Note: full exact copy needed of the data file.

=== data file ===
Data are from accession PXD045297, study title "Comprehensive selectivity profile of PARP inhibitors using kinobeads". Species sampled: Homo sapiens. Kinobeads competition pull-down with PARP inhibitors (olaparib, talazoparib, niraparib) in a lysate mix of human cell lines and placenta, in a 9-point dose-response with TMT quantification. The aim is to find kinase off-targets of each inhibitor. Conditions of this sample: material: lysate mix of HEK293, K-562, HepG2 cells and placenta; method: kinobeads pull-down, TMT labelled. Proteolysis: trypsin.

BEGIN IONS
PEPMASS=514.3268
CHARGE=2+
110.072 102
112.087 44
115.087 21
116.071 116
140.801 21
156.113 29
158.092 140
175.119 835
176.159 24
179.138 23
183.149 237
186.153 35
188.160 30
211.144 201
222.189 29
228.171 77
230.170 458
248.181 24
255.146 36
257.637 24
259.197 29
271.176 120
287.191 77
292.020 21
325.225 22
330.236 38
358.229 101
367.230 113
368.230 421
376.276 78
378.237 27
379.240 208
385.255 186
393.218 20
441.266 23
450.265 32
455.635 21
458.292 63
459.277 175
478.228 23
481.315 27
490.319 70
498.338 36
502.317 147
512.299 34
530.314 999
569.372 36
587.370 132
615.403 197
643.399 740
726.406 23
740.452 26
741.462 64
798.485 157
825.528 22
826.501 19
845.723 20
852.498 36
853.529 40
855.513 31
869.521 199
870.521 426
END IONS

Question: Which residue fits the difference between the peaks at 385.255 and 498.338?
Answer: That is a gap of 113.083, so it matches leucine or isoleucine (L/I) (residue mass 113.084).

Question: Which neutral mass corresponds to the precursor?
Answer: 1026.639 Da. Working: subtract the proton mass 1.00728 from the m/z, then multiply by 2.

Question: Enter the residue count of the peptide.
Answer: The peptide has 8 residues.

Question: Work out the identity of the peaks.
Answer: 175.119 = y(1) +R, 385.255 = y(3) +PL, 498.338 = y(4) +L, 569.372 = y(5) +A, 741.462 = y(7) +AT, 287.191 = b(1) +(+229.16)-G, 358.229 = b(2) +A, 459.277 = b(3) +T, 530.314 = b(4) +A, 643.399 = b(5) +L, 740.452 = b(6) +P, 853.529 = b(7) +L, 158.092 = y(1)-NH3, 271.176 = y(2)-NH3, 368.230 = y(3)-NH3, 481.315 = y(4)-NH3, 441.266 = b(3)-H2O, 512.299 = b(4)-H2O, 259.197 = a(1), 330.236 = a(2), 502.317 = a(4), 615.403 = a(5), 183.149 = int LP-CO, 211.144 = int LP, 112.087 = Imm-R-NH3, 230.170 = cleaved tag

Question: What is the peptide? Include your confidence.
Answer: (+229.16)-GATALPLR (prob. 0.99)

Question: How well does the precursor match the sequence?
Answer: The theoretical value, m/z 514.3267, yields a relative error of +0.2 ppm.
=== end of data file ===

Data are from accession PXD045297, study title "Comprehensive selectivity profile of PARP inhibitors using kinobeads". Species sampled: Homo sapiens. Kinobeads competition pull-down with PARP inhibitors (olaparib, talazoparib, niraparib) in a lysate mix of human cell lines and placenta, in a 9-point dose-response with TMT quantification. The aim is to find kinase off-targets of each inhibitor. Conditions of this sample: material: lysate mix of HEK293, K-562, HepG2 cells and placenta; method: kinobeads pull-down, TMT labelled. Proteolysis: trypsin.

BEGIN IONS
PEPMASS=514.3268
CHARGE=2+
110.072 102
112.087 44
115.087 21
116.071 116
140.801 21
156.113 29
158.092 140
175.119 835
176.159 24
179.138 23
183.149 237
186.153 35
188.160 30
211.144 201
222.189 29
228.171 77
230.170 458
248.181 24
255.146 36
257.637 24
259.197 29
271.176 120
287.191 77
292.020 21
325.225 22
330.236 38
358.229 101
367.230 113
368.230 421
376.276 78
378.237 27
379.240 208
385.255 186
393.218 20
441.266 23
450.265 32
455.635 21
458.292 63
459.277 175
478.228 23
481.315 27
490.319 70
498.338 36
502.317 147
512.299 34
530.314 999
569.372 36
587.370 132
615.403 197
643.399 740
726.406 23
740.452 26
741.462 64
798.485 157
825.528 22
826.501 19
845.723 20
852.498 36
853.529 40
855.513 31
869.521 199
870.521 426
END IONS

Question: Which residue fits the difference between the peaks at 385.255 and 498.338?
Answer: That is a gap of 113.083, so it matches leucine or isoleucine (L/I) (residue mass 113.084).

Question: Which neutral mass corresponds to the precursor?
Answer: 1026.639 Da. Working: subtract the proton mass 1.00728 from the m/z, then multiply by 2.

Question: Enter the residue count of the peptide.
Answer: The peptide has 8 residues.

Question: Work out the identity of the peaks.
Answer: 175.119 = y(1) +R, 385.255 = y(3) +PL, 498.338 = y(4) +L, 569.372 = y(5) +A, 741.462 = y(7) +AT, 287.191 = b(1) +(+229.16)-G, 358.229 = b(2) +A, 459.277 = b(3) +T, 530.314 = b(4) +A, 643.399 = b(5) +L, 740.452 = b(6) +P, 853.529 = b(7) +L, 158.092 = y(1)-NH3, 271.176 = y(2)-NH3, 368.230 = y(3)-NH3, 481.315 = y(4)-NH3, 441.266 = b(3)-H2O, 512.299 = b(4)-H2O, 259.197 = a(1), 330.236 = a(2), 502.317 = a(4), 615.403 = a(5), 183.149 = int LP-CO, 211.144 = int LP, 112.087 = Imm-R-NH3, 230.170 = cleaved tag

Question: What is the peptide? Include your confidence.
Answer: (+229.16)-GATALPLR (prob. 0.99)

Question: How well does the precursor match the sequence?
Answer: The theoretical value, m/z 514.3267, yields a relative error of +0.2 ppm.